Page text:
The Message (MSG)Copyright © 1993, 1994, 1995, 1996, 2000, 2001, 2002 by Eugene H. Peterson

A Prophet Pity Party

But he himself went a day’s journey into the wilderness and came and sat down under a broom tree. And he asked that he might die, saying, “It is enough; now, O Lord, take away my life, for I am no better than my fathers.” And he lay down and slept under a broom tree. And behold, an angel touched him and said to him, “Arise and eat.” And he looked, and behold, there was at his head a cake baked on hot stones and a jar of water. And he ate and drank and lay down again. And the angel of the Lord came again a second time and touched him and said, “Arise and eat, for the journey is too great for you.” And he arose and ate and drank, and went in the strength of that food forty days and forty nights to Horeb, the mount of God.

There he came to a cave and lodged in it. And behold, the word of the Lord came to him, and he said to him, “What are you doing here, Elijah?” 10 He said, “I have been very jealous for the Lord, the God of hosts. For the people of Israel have forsaken your covenant, thrown down your altars, and killed your prophets with the sword, and I, even I only, am left, and they seek my life, to take it away.” 11 And he said, “Go out and stand on the mount before the Lord.” And behold, the Lord passed by, and a great and strong wind tore the mountains and broke in pieces the rocks before the Lord, but the Lord was not in the wind. And after the wind an earthquake, but the Lord was not in the earthquake. 12 And after the earthquake a fire, but the Lord was not in the fire. And after the fire the sound of a low whisper. 13 And when Elijah heard it, he wrapped his face in his cloak and went out and stood at the entrance of the cave. And behold, there came a voice to him and said, “What are you doing here, Elijah?” 14 He said, “I have been very jealous for the Lord, the God of hosts. For the people of Israel have forsaken your covenant, thrown down your altars, and killed your prophets with the sword, and I, even I only, am left, and they seek my life, to take it away.” 1 Kings 19:4-14 ESV

While everything had gone extremely well for Elijah on Mount Carmel, he soon found himself disappointed in how things turned out. His challenge of Baal and his false prophets had proven to be successful and, from the immediate reaction of the people, it had appeared that revival had come to the land. And this spiritual renewal of the people seemed to be symbolized by the torrential rain that had brought an end to the three-and-a-half-years of drought. It all appeared as if the nation was headed in the right direction. And as a prophet of God, Elijah longed to see the repentance and restoration of the people of God.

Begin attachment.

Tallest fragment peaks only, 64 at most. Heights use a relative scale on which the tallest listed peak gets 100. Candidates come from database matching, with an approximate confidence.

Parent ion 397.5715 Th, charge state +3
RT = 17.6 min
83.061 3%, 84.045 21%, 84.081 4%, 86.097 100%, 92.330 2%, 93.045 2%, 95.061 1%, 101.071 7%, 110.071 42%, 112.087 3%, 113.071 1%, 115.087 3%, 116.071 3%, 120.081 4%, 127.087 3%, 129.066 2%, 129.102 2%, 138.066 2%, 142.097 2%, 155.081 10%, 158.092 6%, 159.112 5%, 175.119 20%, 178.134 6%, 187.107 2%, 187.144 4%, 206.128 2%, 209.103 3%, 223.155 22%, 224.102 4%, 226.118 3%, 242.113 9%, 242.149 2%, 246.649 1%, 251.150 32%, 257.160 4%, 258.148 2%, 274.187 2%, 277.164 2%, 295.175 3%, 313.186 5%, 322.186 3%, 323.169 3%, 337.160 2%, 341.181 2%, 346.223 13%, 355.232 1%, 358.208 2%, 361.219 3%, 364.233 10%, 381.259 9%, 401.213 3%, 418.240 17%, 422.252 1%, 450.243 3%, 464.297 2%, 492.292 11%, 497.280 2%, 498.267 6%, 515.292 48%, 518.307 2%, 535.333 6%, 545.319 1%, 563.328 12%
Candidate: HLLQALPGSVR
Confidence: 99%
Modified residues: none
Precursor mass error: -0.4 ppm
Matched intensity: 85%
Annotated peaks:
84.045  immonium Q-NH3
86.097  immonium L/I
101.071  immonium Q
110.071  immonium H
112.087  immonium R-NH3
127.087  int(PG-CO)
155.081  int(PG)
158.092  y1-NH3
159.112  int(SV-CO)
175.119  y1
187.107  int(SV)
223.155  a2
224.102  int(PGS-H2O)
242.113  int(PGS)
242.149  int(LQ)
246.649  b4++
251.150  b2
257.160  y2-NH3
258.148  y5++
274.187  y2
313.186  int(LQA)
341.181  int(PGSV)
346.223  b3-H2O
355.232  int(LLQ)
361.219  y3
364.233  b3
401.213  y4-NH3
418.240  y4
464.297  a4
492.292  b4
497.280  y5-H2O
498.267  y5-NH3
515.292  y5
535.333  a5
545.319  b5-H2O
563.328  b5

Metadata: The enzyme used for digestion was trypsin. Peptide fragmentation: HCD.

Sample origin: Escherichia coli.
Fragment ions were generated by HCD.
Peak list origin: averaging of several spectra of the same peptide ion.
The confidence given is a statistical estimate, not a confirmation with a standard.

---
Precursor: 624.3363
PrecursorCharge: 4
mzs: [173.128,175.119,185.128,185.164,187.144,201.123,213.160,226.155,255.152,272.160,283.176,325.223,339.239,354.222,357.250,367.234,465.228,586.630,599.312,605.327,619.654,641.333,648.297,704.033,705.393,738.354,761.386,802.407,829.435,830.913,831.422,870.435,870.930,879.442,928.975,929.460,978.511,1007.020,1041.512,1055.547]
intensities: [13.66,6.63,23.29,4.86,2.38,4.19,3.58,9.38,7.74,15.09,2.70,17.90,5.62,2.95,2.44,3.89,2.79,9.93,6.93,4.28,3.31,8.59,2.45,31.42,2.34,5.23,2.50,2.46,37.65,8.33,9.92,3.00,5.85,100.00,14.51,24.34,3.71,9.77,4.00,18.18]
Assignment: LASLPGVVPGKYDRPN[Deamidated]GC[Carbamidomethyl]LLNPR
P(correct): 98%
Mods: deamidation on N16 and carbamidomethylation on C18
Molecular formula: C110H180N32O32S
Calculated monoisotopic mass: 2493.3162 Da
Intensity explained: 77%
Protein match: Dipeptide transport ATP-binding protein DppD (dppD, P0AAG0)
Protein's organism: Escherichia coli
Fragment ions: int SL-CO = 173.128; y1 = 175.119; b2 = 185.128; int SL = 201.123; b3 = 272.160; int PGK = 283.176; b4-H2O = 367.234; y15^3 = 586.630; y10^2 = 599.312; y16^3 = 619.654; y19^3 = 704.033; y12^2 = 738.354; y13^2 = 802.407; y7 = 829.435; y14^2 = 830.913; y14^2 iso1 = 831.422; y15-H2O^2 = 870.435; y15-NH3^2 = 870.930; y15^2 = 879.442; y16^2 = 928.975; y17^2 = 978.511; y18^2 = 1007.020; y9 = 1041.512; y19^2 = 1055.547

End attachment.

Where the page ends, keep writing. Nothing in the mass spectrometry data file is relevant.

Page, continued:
But upon his triumphant return to Jezreel, he was met with intense opposition from the very woman who had begun all this trouble in Israel. Queen Jezebel had become incensed when she heard what had Elijah had done to the 450 prophets of her god. So, she sent Elijah a life-threatening message.

“So may the gods do to me and more also, if I do not make your life as the life of one of them by this time tomorrow.” – 1 Kings 19:2 ESV

She swore an oath to her gods that she would avenge the deaths of the prophets of Baal by killing Elijah within 24 hours. If she failed to do so, her gods could take her life as payment. Despite the abject failure of her god to defeat Yahweh on Mount Carmel, she was still very much a believer. She exhibited no remorse or repentance but instead, warned Elijah that while he had won the battle on Mount Carmel, the war was far from over. She was willing to fight to the death – either his or her own.  And Elijah did not take this news well.

…he was afraid, and he arose and ran for his life and came to Beersheba, which belongs to Judah, and left his servant there. – 1 Kings 19:3 ESV

The man who had run from Mount Carmel to Jezreel after his victory over the prophets of Baal was now running for his life. But this time, he was powered by fear, not faith. And Elijah didn’t stop running until he had reached Beersheba, the last town of any size in the southernmost region of Judah. Then, leaving his servant behind in the city, Elijah traveled another day’s journey into the wilderness, where he finally stopped to rest.